New Hampshire Tidbits: Fun Things To Do Before 1880

The Cheer of New England Life

Engraving of wild turkeys, from
American Sportsman: Containing Hints to Sportsmen, Notes on Shooting, etc, by Elisha L. Lewis, M.D., and Arnold Burgess, 1885, page 181

For one, I utterly deny that the rural society of New England, taken as a whole, is in a grim, stern or extravagantly repressed condition. I do not know much of Connecticut, but I know a good deal of the rural parts of Massachusetts, Vermont and Rhode Island, and am not ignorant of Maine and New Hampshire. It would be interesting to learn how much your lamenting contributors personally know of the country life of those States.

Battle re-enactment of American Revolution. Photograph property of J.W. Brown.

Did they ever go deer-hunting or moose-hunting; ever take part in a squirrel-hunt, or even a “turkey-shoot?” Did they ever see a militia muster; ever observed with wonder that old-time miracle of armed display, “a Cornwallis?” 1 [Even Lowell’s Hosea Biglow is obliged to own that “there is fun to a Cornwallis.”]

Did they ever go to a husking-party, or a hop-picking, or a “sugaring-off;” or attend a lumberman’s ball at the close of the season? [“The things they don’t say and do at one o’ them balls,” said a Maine stage-driver once to me, “ain’t worth thinkin’ of!”] Did they ever join a party going down the Merrimack to the salt-marshes for hay, in a “gundalow;” or a Salisbury Beach “camping-out,” or a party to explore the “glen” by torchlight, at Stockbridge, or go through “purgatory” in the same way, at Sutton?

Silhouette of Merrimack Gundalow; From “Shipping & craft in silhouette; drawing and text by Charles G. Davis, 1929, page 57, Hathi Trust

Did they ever visit those innumerable picnic grounds now distributed all over New England for summer pleasuring, and so well equipped for innocent amusement; or observe how the world of merry-makers has gradually overflowed the camp-meeting grounds at Martha’s Vineyard; or spend a summer day at the thronged water-places of Narragansett’s Bay–Rocky Point in particular, where from one to five thousand chance-visitors go to dine daily, and may be seen whirling in the dance, hour after hour, as busily as if they were born Germans?

Do not these critics know that half New England lies within easy reach of the Atlantic shore, and that from every part of that shore gay sailing parties are putting forth or returning at almost every hour of day or night, all summer long? Do they not know that all the interior of New England is threaded by the Connecticut River, and that a score of the inland villages have been for many years the traditional centers of cultivated and agreeable society? If you wish to see what Lennox and Stockbridge are and were, read the Life and Letters of Miss Sedgwick; or, for Northampton, read the charming memoirs of Mrs. Lyman.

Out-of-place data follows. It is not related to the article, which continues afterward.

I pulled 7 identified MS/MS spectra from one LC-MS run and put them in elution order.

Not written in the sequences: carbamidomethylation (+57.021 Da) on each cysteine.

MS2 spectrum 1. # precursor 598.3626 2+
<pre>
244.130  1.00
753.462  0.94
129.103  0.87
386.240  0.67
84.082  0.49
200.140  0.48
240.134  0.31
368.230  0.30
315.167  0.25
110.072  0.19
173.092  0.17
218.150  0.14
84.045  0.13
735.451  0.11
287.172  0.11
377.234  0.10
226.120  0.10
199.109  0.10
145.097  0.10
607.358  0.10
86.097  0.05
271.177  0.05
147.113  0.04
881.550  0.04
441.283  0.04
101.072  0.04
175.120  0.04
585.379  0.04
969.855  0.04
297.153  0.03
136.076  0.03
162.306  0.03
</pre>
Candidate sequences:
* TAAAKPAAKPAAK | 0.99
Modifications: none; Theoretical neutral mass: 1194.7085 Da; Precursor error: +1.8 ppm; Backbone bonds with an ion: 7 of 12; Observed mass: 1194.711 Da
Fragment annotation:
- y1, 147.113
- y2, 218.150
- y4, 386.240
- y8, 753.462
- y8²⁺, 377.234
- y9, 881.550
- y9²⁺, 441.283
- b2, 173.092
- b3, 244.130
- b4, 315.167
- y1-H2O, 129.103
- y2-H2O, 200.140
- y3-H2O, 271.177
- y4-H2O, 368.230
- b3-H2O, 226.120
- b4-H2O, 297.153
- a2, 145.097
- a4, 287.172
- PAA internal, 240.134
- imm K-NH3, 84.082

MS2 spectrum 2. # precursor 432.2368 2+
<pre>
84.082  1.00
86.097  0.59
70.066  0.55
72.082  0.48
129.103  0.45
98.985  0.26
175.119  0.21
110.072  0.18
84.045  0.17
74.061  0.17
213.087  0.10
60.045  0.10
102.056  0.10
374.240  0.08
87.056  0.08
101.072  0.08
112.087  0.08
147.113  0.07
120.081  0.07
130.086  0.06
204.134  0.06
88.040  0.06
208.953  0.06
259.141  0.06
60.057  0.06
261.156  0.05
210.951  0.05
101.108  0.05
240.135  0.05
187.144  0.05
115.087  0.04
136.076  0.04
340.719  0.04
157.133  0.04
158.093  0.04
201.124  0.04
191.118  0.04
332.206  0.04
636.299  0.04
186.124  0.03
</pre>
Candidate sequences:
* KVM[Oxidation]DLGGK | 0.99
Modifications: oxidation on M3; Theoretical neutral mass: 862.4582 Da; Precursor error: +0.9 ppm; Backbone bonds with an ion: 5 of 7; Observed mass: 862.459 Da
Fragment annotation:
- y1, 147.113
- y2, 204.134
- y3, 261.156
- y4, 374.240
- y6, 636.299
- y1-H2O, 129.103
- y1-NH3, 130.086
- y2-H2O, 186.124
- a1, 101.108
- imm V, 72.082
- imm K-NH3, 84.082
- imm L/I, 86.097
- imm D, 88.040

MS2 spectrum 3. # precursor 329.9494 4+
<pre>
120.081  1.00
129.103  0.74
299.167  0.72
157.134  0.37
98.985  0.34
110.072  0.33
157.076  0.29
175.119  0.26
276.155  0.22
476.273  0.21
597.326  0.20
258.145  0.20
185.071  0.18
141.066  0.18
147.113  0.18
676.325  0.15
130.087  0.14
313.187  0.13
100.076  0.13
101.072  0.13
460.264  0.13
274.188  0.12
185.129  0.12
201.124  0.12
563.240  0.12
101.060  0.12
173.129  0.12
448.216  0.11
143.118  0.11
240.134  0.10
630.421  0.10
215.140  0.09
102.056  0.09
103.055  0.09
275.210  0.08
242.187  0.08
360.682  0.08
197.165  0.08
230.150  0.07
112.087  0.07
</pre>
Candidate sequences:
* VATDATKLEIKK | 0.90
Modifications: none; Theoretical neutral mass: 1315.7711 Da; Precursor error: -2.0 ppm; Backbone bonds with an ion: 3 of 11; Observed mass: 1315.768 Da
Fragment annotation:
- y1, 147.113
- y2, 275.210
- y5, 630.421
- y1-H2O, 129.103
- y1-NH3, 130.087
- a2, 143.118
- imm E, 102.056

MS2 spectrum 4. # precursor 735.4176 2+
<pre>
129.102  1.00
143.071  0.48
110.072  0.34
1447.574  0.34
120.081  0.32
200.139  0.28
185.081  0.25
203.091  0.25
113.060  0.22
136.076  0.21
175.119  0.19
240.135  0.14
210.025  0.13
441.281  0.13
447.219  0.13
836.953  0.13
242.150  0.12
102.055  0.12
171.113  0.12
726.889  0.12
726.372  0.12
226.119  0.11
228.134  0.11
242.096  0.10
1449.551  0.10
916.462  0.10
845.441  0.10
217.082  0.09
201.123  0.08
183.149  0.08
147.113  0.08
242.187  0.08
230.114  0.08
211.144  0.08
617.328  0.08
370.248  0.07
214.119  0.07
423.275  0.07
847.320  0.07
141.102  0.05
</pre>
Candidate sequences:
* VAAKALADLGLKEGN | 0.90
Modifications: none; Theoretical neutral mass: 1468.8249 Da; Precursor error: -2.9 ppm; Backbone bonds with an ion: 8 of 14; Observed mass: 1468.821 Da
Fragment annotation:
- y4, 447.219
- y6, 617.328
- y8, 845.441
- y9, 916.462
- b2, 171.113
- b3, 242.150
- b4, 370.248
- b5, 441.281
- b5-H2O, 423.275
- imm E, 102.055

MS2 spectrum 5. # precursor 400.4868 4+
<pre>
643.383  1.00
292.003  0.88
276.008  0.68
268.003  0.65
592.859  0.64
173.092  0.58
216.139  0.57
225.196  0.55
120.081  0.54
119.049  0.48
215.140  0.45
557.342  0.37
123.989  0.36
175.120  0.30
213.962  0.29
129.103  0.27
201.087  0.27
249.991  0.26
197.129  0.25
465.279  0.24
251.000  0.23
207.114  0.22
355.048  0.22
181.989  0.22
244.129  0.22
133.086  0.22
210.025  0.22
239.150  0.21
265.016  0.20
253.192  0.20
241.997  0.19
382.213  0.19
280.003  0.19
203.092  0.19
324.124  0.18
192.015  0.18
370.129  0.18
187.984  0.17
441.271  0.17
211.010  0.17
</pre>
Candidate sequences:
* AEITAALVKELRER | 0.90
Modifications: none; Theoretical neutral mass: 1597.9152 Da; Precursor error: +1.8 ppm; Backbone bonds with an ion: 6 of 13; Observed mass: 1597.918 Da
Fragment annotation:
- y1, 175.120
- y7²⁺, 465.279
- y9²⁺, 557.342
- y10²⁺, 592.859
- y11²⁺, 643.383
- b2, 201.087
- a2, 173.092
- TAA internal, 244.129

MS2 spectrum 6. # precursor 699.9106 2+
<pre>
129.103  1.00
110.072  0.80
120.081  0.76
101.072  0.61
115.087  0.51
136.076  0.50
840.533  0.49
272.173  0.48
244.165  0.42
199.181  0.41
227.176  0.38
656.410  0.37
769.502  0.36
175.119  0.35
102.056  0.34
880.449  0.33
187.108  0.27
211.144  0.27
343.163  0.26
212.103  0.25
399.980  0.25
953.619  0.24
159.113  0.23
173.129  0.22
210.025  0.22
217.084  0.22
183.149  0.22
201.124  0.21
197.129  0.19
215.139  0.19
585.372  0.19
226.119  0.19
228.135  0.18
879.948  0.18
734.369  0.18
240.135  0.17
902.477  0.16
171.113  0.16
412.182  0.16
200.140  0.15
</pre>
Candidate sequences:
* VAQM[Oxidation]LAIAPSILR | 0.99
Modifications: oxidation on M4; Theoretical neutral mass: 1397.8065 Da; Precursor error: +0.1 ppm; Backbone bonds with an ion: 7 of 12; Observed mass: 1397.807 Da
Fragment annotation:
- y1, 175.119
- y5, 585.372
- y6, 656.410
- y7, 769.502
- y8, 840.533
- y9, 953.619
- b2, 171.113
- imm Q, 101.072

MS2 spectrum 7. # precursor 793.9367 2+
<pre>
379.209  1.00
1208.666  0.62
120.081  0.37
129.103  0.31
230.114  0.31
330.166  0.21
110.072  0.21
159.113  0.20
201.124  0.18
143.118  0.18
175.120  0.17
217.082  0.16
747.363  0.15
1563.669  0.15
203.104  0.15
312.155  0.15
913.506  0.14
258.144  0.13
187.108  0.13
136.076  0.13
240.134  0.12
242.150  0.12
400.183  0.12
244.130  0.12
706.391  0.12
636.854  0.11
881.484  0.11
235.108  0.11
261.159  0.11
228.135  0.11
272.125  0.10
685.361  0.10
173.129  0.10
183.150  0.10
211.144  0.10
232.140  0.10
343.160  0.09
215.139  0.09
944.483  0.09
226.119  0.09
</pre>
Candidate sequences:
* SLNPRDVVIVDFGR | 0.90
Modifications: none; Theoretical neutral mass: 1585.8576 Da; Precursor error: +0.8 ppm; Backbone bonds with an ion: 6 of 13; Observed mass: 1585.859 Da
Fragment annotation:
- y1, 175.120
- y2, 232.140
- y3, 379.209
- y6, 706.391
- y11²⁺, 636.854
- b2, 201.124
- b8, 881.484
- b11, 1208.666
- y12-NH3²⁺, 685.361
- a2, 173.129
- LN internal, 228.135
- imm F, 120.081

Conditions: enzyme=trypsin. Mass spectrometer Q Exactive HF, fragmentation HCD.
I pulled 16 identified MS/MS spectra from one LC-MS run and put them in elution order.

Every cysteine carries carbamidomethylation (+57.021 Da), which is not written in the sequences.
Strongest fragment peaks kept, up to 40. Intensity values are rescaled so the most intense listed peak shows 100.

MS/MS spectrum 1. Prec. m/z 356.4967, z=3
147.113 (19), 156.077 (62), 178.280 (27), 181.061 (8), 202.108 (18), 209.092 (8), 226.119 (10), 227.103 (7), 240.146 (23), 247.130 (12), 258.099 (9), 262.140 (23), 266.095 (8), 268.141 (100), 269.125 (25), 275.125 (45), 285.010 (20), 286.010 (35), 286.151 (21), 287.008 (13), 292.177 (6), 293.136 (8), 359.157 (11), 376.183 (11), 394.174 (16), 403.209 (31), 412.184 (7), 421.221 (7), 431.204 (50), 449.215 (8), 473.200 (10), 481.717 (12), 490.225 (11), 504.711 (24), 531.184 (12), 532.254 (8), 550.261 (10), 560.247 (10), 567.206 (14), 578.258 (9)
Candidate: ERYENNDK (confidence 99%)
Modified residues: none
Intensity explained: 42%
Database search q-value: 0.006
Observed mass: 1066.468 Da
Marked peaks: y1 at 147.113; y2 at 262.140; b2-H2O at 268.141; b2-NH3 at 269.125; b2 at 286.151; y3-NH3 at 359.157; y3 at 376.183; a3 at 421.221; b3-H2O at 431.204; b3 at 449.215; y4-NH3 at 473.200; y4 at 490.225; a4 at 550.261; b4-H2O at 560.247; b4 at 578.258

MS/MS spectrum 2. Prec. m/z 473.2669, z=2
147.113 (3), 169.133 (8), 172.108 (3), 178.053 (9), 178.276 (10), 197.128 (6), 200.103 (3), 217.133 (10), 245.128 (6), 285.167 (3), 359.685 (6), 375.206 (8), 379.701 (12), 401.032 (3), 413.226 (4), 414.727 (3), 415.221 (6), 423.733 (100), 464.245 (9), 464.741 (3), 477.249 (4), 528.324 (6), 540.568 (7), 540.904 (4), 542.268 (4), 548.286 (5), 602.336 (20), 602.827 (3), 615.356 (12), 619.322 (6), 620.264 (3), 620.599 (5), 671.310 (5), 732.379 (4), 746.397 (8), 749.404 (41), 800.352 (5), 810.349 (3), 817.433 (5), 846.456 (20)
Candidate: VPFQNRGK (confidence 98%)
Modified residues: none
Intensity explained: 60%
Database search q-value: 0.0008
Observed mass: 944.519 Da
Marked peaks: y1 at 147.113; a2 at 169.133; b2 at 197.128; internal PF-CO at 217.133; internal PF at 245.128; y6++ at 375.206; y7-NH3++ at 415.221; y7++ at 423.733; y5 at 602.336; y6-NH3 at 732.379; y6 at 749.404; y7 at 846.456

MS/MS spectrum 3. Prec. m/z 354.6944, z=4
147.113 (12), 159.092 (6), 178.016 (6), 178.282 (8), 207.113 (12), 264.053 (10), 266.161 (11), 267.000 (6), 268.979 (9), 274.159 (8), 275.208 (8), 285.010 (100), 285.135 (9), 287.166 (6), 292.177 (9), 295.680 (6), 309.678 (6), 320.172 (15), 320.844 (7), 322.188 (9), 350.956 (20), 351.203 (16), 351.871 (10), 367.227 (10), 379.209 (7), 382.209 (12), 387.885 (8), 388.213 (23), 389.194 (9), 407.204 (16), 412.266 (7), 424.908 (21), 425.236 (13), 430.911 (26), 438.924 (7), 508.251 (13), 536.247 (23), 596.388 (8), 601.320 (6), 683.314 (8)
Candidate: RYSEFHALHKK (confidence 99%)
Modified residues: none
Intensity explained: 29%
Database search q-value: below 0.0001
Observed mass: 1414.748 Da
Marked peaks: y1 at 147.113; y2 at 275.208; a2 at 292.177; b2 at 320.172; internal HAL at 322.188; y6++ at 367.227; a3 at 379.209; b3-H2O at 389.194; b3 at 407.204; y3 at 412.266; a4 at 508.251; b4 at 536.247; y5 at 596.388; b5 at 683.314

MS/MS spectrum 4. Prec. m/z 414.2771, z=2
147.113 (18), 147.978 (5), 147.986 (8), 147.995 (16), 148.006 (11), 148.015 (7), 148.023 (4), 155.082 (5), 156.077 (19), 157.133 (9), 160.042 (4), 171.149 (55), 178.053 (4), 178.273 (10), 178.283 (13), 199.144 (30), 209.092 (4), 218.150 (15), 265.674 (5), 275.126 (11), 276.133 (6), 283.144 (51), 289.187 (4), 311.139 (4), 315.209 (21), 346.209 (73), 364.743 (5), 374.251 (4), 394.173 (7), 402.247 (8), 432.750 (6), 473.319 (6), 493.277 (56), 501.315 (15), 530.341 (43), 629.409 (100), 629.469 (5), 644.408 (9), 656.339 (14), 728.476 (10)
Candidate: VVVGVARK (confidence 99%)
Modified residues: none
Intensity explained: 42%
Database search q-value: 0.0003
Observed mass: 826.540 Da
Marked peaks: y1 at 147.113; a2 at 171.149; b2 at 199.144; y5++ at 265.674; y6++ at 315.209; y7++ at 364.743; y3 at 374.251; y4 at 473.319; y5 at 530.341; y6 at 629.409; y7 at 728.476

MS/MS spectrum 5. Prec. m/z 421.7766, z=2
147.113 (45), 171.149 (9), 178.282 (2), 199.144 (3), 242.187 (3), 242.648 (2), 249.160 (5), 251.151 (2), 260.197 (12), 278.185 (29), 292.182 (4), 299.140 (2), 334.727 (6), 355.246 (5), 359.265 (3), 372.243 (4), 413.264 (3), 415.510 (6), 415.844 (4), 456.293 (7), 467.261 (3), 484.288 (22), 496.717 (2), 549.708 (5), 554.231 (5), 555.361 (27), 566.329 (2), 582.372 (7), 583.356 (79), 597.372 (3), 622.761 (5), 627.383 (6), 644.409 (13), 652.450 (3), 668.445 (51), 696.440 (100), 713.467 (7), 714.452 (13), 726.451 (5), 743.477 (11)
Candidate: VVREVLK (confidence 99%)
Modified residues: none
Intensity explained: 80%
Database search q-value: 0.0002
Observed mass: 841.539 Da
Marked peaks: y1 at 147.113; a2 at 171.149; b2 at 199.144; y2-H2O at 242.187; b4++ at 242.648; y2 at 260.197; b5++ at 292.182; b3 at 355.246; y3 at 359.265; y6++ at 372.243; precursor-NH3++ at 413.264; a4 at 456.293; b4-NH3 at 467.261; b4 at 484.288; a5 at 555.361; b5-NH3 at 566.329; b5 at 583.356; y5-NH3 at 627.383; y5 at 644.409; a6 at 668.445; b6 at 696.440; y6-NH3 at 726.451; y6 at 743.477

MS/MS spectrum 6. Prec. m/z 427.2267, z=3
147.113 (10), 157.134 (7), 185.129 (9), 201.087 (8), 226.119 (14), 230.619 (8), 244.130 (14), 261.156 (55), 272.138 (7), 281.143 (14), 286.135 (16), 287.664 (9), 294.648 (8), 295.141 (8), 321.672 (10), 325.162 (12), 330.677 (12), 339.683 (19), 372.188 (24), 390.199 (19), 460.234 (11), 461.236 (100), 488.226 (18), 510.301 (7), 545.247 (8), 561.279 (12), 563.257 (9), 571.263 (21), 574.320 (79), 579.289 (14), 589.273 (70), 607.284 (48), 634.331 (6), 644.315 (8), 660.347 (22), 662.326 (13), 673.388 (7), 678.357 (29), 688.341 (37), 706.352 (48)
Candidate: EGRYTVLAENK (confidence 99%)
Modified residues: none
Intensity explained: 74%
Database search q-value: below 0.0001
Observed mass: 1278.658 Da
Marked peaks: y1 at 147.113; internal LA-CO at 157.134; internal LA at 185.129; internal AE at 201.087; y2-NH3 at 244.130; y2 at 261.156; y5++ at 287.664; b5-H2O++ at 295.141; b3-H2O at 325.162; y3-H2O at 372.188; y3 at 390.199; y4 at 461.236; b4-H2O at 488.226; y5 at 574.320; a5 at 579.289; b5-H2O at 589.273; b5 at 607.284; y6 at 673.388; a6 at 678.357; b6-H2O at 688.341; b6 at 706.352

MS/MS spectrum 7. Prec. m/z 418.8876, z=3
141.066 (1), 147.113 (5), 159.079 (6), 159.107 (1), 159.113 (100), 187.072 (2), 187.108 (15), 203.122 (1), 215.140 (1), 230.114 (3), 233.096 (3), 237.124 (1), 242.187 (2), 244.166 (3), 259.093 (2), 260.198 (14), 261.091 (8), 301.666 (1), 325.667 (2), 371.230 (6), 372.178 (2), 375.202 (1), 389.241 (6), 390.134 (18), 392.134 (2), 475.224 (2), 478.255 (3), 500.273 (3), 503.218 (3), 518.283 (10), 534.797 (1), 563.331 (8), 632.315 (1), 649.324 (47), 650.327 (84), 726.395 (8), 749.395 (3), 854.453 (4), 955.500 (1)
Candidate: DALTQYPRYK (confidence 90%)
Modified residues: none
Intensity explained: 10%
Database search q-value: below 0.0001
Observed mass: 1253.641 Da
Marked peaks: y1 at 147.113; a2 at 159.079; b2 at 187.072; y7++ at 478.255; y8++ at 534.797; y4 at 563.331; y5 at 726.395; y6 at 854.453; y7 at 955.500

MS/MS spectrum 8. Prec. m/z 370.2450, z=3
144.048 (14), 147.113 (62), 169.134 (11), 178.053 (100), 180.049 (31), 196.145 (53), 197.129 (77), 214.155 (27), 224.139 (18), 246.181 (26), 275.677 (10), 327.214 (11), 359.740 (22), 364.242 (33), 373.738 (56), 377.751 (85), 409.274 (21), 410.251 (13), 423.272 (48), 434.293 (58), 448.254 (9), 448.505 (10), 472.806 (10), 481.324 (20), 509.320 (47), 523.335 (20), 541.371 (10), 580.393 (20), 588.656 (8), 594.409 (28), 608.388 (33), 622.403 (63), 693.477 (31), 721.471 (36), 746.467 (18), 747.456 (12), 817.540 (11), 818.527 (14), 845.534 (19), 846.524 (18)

….Town after town comes up to the memory of any man of large social experience, any one of which refutes this dismal theory.–[Excerpt from June Atlantic and May 1879 several newspapers].

  1. A “Cornwallis” was a celebration popular prior to the Civil War, held each year on October 19 to celebrate Lord Cornwallis’ surrender at Yorktown. This event often included banquets, drinking alcohol, toasts, cheers of ‘huzzah’ and gun salutes.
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3 Responses to New Hampshire Tidbits: Fun Things To Do Before 1880

  1. I wonder if the writer of the article was responding to another article portraying New Englanders in a negatively stereotypical light.

    • Janice Brown says:

      Liz, the author could very well have been responding to another article. I’ve read articles criticizing New Englanders, specifically New Hampshirites as most recently as 5 years ago. We are a sorry lot it seems (lol).

  2. Amy says:

    I need to check this out! I love being a New Englander (born in NYC and raised in its suburbs, but have lived in New England since I turned 18).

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